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The George Floyd memorial site honoring the one-year anniversary of George Floyd's death in Minneapolis on May 25,. Photo: Christopher Mark Juhn/Anadolu Agency via Getty Images

Darnella Frazier, who was 17 years old when she recorded the viral video of Derek Chauvin kneeling on George Floyd's neck, posted a tribute on Tuesday, decrying a country that looks at Black people as "thugs, animals, and criminals."

Why it matters: Tuesday marks the one-year anniversary of Floyd's death, which triggered an avalanche of Black Lives Matter protests across the U.S. and around the globe and led to Chauvin's conviction on charges of murder and manslaughter.

  • Frazier told jurors in March that she stays up at night "apologizing" to Floyd.

What she's saying: "A year ago, today I witnessed a murder," she wrote Tuesday on Facebook. "Although this wasn’t the first time, I’ve seen a black man get killed at the hands of the police, this is the first time I witnessed it happen in front of me. Right in front of my eyes, a few feet away."

  • "I was only 17 at the time, just a normal day for me walking my 9-year-old cousin to the corner store, not even prepared for what I was about to see," she wrote. A year later, "I’m not who I used to be," she added.
    • "Having to up and leave because my home was no longer safe, waking up to reporters at my door, closing my eyes at night only to see a man who is brown like me, lifeless on the ground," she wrote.
    • "I used to shake so bad at night my mom had to rock me to sleep. Hopping from hotel to hotel because we didn’t have a home and looking over our back every day in the process. Having panic and anxiety attacks every time I seen a police car ... I hold that weight."
  • "Behind this smile, behind these awards, behind the publicity, I’m a girl trying to heal from something I am reminded of every day," she wrote. "These officers shouldn’t get to decide if someone gets to live or not ... It shouldn’t have to take people to actually go through something to understand it’s not ok."
  • "George Floyd, I can’t express enough how I wish things could have went different, but I want you to know you will always be in my heart. I’ll always remember this day because of you..."

Go deeper: George Floyd's family says Biden reaffirmed commitment to police reform

Go deeper

Biden to meet George Floyd's family at White House

George Floyd's sister Bridgett Floyd (C) speaks, flanked by Rev. Al Sharpton (R) and Attorney Ben Crump (L), in Minneapolis, Minnesota, on May 23. Photo: Kerem Yucel/AFP via Getty Images

President Biden will meet privately with the family of George Floyd on Tuesday to mark the one-year anniversary of Floyd's murder, White House press secretary Jen Psaki told reporters Monday.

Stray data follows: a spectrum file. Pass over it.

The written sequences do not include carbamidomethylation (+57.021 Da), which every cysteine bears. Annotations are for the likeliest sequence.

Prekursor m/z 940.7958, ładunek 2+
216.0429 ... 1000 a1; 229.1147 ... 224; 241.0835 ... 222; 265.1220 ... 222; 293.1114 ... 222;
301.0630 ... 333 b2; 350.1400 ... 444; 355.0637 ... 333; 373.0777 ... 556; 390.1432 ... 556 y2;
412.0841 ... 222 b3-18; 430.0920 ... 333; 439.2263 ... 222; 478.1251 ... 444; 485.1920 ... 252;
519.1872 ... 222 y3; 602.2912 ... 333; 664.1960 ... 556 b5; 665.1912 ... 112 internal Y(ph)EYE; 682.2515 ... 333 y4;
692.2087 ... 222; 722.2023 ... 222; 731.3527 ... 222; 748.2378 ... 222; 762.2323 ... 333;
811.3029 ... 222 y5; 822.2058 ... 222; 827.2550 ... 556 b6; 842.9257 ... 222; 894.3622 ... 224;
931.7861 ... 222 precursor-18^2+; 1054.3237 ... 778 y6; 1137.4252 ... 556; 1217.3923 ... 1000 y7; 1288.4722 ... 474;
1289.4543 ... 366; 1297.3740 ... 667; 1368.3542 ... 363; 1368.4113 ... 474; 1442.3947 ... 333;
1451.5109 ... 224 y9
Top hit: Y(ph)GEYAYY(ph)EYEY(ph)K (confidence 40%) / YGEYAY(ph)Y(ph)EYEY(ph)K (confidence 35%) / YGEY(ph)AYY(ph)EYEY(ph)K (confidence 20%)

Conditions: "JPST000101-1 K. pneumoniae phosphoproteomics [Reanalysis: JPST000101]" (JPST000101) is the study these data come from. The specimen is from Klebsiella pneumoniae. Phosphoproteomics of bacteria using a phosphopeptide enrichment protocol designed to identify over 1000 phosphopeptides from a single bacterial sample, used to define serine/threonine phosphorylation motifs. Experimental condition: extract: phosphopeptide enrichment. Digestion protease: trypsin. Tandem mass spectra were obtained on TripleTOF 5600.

Why it matters: The White House meeting comes after Derek Chauvin was found guilty in Floyd's murder; a trial advocates saw as one of the most crucial civil rights cases in decades.

George Floyd's family to meet with Pelosi on anniversary of murder

Nancy Pelosi speaking in June 2020 on a police reform bill named after George Floyd. Photo: Alex Wong/Getty Images

Members of George Floyd’s family on Tuesday will meet with lawmakers, including House Speaker Nancy Pelosi (D-Calif.) and Rep. Karen Bass (D-Calif.), on the one-year anniversary of Floyd's murder in Minneapolis, CNN and NBC News report.

Why it matters: The meeting comes amid negotiations on a police reform bill named after Floyd that the House passed in March. The legislation has stalled in the Senate due to Republican opposition to certain provisions, including curbing qualified immunity for police officers.

Updated May 24, 2021 - Politics & Policy

In photos: Minneapolis marks 1st anniversary of George Floyd's death

People march during an inaugural remembrance rally for George Floyd in Minneapolis, Minnesota, on May 23. Photo: Brandon Bell/Getty Images

Members of George Floyd's family and civil rights leaders led a remembrance rally and march in his honor in Minneapolis, Minnesota, Sunday — the first of three days of activities marking the first anniversary of his death.

The big picture: The George Floyd Memorial Foundation, founded by his sister Bridgett Floyd, said in a statement it's to "demonstrate our continued call for accountability and reform, because the right to equal justice should not be conditional or based upon a person's color."